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Wednesday, April 26 • 10:15am - 10:35am
The Geographic Origin of the Invasive Boa Constrictor Population on St. Croix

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Boa constrictors (B. constrictor) are an extremely diverse species of snake with a neotropical range stretching from Mexico to Argentina. Their generalist diet, high fecundity, and live birth strategy have made them adaptable to a wide variety of environments. Due to these exceptionally adaptive traits they have great potential to become an invasive species in many environments. In the summer of 2013 sightings of B. constrictor began to occur on the U.S. Virgin Island of Saint Croix. These sightings were significant, as prior to 2013 no B. constrictor had ever been observed in the wild. As of the spring of 2016 twenty-one individuals, including three juveniles and three adults exceeding 2.25 meters in length, have been found on the west coast of the island north of the city of Frederiksted. Due to the presence of juveniles it is believed that a successful invasive population has been established on the island. Despite their growing prevalence, the origin of St. Croix’s B. constrictor population had remained a mystery. Analysis of the CYTB region of the mitochondrial DNA was utilized to determine the geographic origin as well as the subspecies of the invasive B. constrictor population. This information has important implications for management, prevention of further introductions, and further study of the invasive population. This study presents a unique opportunity to observe the onset of an invasion by a constricting snake in an island context.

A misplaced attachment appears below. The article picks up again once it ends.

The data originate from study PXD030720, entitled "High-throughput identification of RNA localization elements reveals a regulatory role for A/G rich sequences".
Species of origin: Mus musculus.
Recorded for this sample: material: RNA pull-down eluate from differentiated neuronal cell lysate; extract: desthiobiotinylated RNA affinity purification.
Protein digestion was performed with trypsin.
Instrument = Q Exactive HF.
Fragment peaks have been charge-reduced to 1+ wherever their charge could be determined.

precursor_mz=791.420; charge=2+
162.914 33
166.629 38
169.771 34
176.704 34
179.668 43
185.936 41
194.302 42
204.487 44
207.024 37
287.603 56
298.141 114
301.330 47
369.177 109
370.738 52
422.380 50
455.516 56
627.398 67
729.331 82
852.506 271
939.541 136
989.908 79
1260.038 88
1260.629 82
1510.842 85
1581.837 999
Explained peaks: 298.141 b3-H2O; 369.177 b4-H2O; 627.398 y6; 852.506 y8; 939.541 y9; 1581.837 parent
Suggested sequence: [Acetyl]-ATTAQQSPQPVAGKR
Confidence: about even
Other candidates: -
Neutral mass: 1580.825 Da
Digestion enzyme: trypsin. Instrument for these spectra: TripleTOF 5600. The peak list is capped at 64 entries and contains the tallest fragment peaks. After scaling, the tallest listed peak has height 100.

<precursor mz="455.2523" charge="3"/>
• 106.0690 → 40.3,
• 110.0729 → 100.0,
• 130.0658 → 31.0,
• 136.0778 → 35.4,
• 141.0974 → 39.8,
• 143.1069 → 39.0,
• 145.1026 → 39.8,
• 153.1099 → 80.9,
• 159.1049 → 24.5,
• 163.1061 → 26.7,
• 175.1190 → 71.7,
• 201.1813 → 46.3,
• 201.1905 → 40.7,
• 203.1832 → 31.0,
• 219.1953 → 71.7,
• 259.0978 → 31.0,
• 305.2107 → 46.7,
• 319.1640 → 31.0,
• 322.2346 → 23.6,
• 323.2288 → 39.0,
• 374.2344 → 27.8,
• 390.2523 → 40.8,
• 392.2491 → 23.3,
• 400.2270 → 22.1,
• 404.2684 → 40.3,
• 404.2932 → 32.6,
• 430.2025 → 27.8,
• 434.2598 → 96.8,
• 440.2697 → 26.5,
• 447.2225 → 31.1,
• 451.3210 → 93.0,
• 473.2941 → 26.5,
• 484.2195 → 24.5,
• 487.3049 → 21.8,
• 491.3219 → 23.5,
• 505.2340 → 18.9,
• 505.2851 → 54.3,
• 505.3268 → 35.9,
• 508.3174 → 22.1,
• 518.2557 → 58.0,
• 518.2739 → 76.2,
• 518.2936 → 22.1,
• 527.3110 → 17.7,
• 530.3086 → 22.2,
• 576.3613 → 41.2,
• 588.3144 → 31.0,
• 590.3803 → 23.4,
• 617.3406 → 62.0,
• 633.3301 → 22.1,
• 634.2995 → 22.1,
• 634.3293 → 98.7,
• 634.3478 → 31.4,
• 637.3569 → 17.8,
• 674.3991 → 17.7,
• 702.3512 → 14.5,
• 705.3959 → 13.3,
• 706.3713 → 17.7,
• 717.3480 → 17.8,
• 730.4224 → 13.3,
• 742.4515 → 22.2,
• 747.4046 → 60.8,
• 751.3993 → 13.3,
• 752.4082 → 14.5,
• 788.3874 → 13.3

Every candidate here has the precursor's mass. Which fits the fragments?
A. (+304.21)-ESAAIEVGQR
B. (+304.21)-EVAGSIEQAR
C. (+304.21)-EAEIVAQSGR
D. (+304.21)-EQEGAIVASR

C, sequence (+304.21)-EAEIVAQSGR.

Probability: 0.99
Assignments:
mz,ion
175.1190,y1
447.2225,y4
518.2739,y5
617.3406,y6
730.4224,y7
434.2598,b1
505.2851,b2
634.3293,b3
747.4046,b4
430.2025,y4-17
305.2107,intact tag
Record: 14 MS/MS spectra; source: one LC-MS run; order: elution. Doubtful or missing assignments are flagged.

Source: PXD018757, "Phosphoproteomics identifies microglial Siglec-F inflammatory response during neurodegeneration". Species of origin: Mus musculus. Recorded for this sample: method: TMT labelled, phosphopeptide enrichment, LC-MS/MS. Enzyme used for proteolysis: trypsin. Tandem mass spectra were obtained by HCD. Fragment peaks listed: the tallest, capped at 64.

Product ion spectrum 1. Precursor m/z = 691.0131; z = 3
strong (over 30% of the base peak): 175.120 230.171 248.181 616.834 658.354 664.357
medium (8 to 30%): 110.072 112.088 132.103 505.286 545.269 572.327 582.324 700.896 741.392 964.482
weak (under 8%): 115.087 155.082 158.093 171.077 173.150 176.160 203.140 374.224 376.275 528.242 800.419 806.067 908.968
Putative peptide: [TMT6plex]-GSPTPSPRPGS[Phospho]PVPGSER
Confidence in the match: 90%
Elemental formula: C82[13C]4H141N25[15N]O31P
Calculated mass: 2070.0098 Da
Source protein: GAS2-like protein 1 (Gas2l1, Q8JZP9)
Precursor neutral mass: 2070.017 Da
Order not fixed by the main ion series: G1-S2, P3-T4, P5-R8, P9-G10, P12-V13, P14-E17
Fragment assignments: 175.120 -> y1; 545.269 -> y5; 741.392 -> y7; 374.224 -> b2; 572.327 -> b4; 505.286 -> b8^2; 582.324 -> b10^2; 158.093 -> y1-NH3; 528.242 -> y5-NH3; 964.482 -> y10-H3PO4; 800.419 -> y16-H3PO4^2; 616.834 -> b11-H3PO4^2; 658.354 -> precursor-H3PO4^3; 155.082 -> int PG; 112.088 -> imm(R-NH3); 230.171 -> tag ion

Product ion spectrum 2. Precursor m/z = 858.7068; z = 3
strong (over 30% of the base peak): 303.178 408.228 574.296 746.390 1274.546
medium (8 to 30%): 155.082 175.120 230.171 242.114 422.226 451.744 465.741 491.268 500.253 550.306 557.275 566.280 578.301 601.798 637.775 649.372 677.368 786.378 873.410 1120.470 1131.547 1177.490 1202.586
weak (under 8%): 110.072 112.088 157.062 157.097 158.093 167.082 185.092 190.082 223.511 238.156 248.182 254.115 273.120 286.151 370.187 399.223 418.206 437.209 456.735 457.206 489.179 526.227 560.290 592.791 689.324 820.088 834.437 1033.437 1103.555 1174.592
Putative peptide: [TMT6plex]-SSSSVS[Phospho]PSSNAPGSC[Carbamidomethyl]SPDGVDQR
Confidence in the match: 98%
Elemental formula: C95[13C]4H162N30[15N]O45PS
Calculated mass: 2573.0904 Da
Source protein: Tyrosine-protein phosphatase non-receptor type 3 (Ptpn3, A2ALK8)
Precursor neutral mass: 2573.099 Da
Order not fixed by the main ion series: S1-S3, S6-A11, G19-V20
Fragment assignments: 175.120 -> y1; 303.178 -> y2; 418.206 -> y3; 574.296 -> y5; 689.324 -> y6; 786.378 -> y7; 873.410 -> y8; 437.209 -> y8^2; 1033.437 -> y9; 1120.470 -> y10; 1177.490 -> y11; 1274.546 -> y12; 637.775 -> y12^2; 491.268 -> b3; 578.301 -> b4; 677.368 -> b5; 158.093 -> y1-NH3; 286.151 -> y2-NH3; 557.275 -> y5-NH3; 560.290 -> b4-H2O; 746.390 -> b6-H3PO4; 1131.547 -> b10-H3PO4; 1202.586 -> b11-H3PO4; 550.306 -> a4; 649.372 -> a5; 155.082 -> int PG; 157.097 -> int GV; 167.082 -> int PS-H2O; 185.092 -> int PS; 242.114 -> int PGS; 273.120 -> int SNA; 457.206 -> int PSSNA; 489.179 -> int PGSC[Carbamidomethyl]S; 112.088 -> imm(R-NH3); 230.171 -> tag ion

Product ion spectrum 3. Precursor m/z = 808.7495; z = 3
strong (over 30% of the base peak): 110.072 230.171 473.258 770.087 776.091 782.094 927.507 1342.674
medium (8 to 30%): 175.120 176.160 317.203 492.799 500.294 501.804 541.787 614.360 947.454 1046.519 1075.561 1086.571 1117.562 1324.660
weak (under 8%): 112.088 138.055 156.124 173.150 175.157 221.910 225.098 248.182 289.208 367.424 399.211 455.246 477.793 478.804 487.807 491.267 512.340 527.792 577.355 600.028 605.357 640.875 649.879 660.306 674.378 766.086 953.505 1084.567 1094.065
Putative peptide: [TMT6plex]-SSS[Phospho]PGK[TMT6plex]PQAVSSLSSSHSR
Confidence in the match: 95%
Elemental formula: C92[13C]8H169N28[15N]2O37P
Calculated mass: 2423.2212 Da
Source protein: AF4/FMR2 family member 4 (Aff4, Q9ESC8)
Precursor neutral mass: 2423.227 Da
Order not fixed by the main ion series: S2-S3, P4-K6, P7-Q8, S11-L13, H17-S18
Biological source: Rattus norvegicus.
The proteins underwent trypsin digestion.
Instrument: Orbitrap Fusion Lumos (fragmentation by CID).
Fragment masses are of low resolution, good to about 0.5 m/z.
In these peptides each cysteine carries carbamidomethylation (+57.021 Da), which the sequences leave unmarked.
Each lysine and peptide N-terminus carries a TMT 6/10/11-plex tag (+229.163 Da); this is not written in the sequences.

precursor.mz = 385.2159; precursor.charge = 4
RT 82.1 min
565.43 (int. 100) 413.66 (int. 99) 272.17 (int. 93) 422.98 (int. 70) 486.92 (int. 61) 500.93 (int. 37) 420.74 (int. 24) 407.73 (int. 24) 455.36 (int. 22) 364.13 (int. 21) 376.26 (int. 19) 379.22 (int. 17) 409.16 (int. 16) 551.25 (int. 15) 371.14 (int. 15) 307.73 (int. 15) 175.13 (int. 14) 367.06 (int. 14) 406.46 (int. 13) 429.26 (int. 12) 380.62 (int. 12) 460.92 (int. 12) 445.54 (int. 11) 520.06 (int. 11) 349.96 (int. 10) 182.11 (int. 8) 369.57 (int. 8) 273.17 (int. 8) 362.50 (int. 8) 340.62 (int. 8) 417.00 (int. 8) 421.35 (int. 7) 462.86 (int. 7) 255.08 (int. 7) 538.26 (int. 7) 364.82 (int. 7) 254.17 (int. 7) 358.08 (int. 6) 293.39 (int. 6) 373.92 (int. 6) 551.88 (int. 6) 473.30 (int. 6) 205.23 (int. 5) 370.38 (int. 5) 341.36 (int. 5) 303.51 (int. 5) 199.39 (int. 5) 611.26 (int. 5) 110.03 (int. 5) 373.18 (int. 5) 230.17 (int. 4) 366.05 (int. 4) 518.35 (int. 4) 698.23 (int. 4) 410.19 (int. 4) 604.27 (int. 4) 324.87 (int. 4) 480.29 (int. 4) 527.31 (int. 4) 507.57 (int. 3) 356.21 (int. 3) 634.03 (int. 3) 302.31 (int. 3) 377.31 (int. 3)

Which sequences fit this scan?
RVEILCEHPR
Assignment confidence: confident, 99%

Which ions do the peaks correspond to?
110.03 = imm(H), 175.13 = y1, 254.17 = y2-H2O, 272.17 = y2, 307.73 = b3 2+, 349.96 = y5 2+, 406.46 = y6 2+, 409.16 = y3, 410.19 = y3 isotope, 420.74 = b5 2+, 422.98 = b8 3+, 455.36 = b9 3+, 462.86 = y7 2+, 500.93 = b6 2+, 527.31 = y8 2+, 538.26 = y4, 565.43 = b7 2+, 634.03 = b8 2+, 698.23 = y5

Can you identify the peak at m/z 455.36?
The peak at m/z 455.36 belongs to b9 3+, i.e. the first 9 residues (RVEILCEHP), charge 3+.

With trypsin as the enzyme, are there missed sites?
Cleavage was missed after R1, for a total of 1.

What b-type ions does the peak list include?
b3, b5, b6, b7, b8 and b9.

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Wednesday April 26, 2017 10:15am - 10:35am
103 Rhoades-Robinson Hall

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